O’FALLON, Mo. (KMOV.com) – It was supposed to be a routine operation, but it’s an operation that a man from St. Louis says he will remember for the rest of his life.
Imagine going under the knife and actually feeling the pain. Matt Caswell says it happened to him and that he has now taken legal action against the University of Washington, the anesthesiologist and the certified nurse anesthetist.
“It was like torture,” Caswell recalls.
Caswell’s mother filmed a video of him after the procedure at a St. Charles County hospital in July 2020. Caswell can be seen saying, “I want to get out of here,” repeatedly after surgery. hernia. Caswell told News 4 he expected to sink into an unconscious state under general anesthesia, but said that had not happened.
“I just remember the mask put on my face… I knew I was having problems when I felt the cold iodine hit my stomach,” he said.
Sitting in his attorney’s office, Caswell added: “At any point I was waiting to go out. Suddenly I was stabbed in the stomach … it was like rusty razor blades. C ‘was so bad. ”
Caswell says there was a towel over his face and he was unable to speak because he had already received an initial paralyzing agent before surgery.
“He was paralyzed, could not move,” added his lawyer Ken Vuylsteke. “He was supposed to get a mask on his face, which was done. This mask contains what we would call knockout gas, puts you under. This gas was not activated by the anesthesiologist. They forgot. “said Vuylsteke.
According to the lawsuit, Caswell could feel pain and hear everything discussed in the operating room for at least 13 minutes. Vuylsteke says the medical professional should have realized that Caswell was in pain due to his vital signs.
“His heart rate skyrocketed. His blood pressure went to what’s called hypertensive crisis three, which occurs just before a heart attack and continued for 13 minutes without noticing it,” Vuylsteke said.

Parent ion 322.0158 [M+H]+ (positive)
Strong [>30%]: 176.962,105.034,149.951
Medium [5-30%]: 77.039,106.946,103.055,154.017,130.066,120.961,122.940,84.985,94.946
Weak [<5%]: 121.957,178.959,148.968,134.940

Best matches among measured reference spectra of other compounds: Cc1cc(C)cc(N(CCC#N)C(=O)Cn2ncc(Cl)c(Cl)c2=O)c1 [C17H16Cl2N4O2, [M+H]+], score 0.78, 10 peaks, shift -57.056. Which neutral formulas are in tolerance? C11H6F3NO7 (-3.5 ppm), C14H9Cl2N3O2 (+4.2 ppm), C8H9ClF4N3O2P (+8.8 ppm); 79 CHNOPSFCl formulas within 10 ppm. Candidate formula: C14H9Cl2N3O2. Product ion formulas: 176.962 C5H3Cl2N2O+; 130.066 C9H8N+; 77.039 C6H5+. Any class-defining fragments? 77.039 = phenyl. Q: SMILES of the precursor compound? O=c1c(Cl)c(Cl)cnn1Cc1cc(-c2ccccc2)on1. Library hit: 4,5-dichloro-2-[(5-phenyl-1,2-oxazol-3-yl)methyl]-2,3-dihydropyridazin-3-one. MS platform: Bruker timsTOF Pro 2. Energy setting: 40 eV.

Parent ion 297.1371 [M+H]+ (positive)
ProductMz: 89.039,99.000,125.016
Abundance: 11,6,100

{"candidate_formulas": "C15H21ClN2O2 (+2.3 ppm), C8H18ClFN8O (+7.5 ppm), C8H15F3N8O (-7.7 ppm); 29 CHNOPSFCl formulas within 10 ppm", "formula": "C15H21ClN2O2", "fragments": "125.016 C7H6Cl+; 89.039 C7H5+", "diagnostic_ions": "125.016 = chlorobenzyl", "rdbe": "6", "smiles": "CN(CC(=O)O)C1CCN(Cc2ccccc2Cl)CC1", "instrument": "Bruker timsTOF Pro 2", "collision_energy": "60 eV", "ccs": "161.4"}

Vuylsteke also provided medical notes written by the doctor after the surgery. In the notes it says: “A review of the anesthetic record demonstrates a delay in the initiation of inhalation anesthesia after induction of anesthesia.”
“Not only does his physical records prove the case, but they admit it,” Vuylsteke said.
The medical notes add: “The patient and his mother were immediately informed of the delay in initiating the inhaled anesthetic agent until the start of the surgical procedure.”
Dr Dan Forest was selected by Caswell’s lawyer as an expert witness in the case. Dr Forest says cases like Caswell’s are “not very common, but it does happen.” He says Caswell has experienced what is called intraoperative sensitization and that most cases are due to equipment failure, not the healthcare professional who forgets to turn on the equipment.
“I think what’s important is that patients talk to the anesthesiologist before surgery to better understand what to expect,” Dr. Forest said.
During some procedures, some patients may overhear a conversation or be aware of what is going on depending on the level of sedation. He added and said that under general anesthesia the goal is to keep the patient unconscious and unable to remember the procedure.
“It was so scary I thought I was having a heart attack,” Caswell recalls.
A lawyer representing the University of Washington, the doctor and the CRNA sent News 4 this statement regarding the lawsuit:
It is the policy of the University of Washington not to comment on pending litigation and is also barred from commenting due to the HIPAA protections granted to Mr. Caswell.
If you would like to read the lawsuit, click here to view the petition.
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